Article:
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decided: November 10, 1988.


Appeals from the Order of the Workmen's Compensation Appeal Board, in the case of Frederick Johnson, Sr., Dec'd. Evelyn Johnson, Widow and Sandra Gray (Parent & Natural Guardian of Qiana Shantel Gray) v. Globe Lining, Inc., No. A-92330.


Thomas C. Lowry, Swartz, Campbell & Detweiler, for petitioners, Globe Lining, Inc. and Maryland Casualty Company.

Mark A. Verlin, Astor, Weiss & Newman, for respondent Gray.

Michael S. Durst, Mozenter, Molloy and Durst, for respondent Johnson.

Judges Doyle and McGinley, and Senior Judge Kalish, sitting as a panel of three. Opinion by Judge Doyle. Judge MacPhail did not participate in the decision in this case.

Author: Doyle

[ 121 Pa. Commw. Page 69]

Before us are cross appeals, one filed by Globe Lining, Inc. (Employer) and its insurer, and one filed by Evelyn Johnson (Claimant), widow of Frederick Johnson, Sr., (Decedent) from an order of the Workmen's Compensation Appeal Board which affirmed a referee's decision insofar as it granted benefits to two of Decedent's children and reversed the decision insofar as it awarded compensation to Claimant.

The referee found that Decedent was involved in construction work for the City of Philadelphia at and

[ 121 Pa. Commw. Page 70]

    near a water reservoir and that the purpose of Employer's business there was installing a rubber liner and roof over said reservoir. While Decedent, upon his arrival at work, was attempting to park his automobile in an area designated for employee parking by Employer, his brakes failed and caused his vehicle to fall into the reservoir with Decedent in it. In attempting to get out of the reservoir Decedent, who could not swim, drowned. Further, the referee specifically found that evidence submitted by Employer, in an attempt to prove that Decedent's drowning was caused by a third party's tampering with his car's brakes, was grossly insufficient and inadequate in that regard.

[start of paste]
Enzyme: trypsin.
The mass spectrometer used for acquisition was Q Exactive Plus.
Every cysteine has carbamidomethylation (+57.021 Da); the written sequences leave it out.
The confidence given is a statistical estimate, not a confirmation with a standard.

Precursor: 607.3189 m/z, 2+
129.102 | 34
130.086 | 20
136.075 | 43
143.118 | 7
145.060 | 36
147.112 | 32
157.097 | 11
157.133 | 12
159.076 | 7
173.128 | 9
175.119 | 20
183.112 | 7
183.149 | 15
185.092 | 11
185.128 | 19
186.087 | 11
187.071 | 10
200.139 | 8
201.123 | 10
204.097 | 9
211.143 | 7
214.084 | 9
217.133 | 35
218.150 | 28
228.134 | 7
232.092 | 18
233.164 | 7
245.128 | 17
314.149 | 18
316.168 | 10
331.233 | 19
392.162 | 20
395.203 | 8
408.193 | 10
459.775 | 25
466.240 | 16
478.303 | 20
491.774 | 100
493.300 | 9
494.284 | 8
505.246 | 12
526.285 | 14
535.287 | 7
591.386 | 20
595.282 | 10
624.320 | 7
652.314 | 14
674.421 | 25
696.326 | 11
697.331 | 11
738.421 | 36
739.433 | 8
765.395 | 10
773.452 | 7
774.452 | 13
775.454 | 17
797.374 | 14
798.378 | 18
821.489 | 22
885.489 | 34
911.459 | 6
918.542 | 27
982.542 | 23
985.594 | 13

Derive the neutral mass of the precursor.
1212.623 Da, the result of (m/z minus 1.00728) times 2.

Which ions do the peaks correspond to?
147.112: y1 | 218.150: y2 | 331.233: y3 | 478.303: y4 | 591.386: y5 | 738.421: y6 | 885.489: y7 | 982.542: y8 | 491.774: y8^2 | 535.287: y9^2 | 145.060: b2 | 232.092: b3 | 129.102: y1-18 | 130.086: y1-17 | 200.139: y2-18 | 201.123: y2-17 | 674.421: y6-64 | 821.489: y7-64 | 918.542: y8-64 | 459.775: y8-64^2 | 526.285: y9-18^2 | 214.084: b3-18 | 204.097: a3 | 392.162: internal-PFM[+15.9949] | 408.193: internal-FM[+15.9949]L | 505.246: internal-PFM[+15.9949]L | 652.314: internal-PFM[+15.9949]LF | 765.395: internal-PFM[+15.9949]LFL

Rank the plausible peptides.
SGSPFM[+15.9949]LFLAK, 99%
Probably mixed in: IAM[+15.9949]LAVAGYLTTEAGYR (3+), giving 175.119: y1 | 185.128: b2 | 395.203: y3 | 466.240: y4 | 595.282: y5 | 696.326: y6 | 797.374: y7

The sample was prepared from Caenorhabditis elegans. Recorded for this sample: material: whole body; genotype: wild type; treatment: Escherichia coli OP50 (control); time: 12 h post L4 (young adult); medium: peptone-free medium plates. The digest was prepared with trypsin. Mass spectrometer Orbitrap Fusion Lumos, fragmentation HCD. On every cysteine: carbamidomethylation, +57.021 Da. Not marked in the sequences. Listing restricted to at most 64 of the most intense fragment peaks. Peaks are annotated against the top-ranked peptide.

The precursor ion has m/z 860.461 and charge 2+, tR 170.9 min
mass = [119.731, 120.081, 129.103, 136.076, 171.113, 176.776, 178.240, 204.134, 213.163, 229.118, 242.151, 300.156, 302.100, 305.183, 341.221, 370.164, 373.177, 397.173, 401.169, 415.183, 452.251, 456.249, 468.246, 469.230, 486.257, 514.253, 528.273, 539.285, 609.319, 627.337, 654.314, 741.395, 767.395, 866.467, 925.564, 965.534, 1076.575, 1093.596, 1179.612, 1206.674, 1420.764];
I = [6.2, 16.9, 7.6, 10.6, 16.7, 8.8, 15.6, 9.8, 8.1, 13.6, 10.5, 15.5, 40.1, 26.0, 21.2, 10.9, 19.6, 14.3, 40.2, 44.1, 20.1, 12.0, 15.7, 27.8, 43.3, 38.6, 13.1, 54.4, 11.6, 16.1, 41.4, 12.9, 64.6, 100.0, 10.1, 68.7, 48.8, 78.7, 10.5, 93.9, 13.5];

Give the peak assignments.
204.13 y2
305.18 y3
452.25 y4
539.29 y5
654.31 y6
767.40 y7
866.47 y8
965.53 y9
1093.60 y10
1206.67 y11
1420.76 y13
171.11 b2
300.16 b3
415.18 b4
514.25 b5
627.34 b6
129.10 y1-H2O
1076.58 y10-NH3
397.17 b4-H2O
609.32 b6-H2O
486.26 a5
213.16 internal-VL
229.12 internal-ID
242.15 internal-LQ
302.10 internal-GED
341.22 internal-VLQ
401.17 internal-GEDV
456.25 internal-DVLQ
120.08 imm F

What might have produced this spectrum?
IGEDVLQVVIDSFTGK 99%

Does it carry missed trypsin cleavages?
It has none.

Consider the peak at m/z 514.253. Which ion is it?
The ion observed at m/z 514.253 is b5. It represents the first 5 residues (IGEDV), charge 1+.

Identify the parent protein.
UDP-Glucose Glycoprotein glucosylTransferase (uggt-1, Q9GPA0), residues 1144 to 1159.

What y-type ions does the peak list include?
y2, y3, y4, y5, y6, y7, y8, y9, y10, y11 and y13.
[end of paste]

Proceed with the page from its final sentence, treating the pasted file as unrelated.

At the time of his death, Decedent had been married to Claimant. Claimant and Decedent, however, had been separated for several years prior to his death. Decedent was survived by Claimant and by a minor son, Frederick, Jr., who was living with Claimant. Decedent was also survived by an illegitimate minor daughter. The referee concluded that Decedent's death occurred within the scope of his employment and was causally related thereto, and that he had substantially contributed to the support of Claimant. He thus determined that Claimant had met her burden to prove entitlement to benefits both on her own behalf and on behalf of Decedent's minor son. He also concluded that the mother of Decedent's illegitimate child had established the right of that child to receive compensation as well.

Employer appealed to the Board which, while upholding the grant of benefits to the children, determined that Claimant's evidence was insufficient as a matter of law to establish that at the time of Decedent's death Claimant had been dependent upon him for a substantial portion of her own support. Subsequent to the Board's filing of its order, it then, upon petition,

[ 121 Pa. Commw. Page 71]